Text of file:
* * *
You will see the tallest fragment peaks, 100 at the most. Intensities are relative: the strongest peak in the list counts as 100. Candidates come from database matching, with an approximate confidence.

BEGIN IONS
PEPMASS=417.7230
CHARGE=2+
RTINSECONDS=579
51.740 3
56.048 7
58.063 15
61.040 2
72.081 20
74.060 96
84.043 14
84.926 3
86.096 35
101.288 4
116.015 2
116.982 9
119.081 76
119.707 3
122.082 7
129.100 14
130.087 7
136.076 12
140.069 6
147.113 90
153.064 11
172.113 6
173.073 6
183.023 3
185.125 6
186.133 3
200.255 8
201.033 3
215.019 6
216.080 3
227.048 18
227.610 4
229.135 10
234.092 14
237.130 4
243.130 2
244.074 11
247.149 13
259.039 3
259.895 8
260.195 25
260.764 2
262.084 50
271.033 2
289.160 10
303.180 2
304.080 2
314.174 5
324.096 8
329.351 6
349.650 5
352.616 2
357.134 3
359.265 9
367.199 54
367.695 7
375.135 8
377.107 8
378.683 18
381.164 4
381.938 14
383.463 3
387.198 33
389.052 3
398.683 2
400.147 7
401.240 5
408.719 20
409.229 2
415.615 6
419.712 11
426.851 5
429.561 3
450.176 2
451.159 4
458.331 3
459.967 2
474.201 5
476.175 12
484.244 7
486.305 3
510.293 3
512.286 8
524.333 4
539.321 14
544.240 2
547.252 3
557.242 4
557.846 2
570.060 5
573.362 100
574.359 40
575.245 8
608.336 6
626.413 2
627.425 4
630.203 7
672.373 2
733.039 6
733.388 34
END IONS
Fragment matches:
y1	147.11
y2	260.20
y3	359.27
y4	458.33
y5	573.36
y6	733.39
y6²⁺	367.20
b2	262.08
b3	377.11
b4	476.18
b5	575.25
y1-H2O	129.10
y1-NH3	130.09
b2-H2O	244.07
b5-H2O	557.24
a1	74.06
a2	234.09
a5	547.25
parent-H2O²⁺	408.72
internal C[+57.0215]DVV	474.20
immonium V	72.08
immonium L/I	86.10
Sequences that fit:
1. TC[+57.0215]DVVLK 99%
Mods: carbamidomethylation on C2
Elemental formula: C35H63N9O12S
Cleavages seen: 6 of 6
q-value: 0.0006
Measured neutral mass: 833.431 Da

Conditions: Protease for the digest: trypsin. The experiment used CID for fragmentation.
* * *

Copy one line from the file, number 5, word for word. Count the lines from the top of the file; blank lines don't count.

RTINSECONDS=579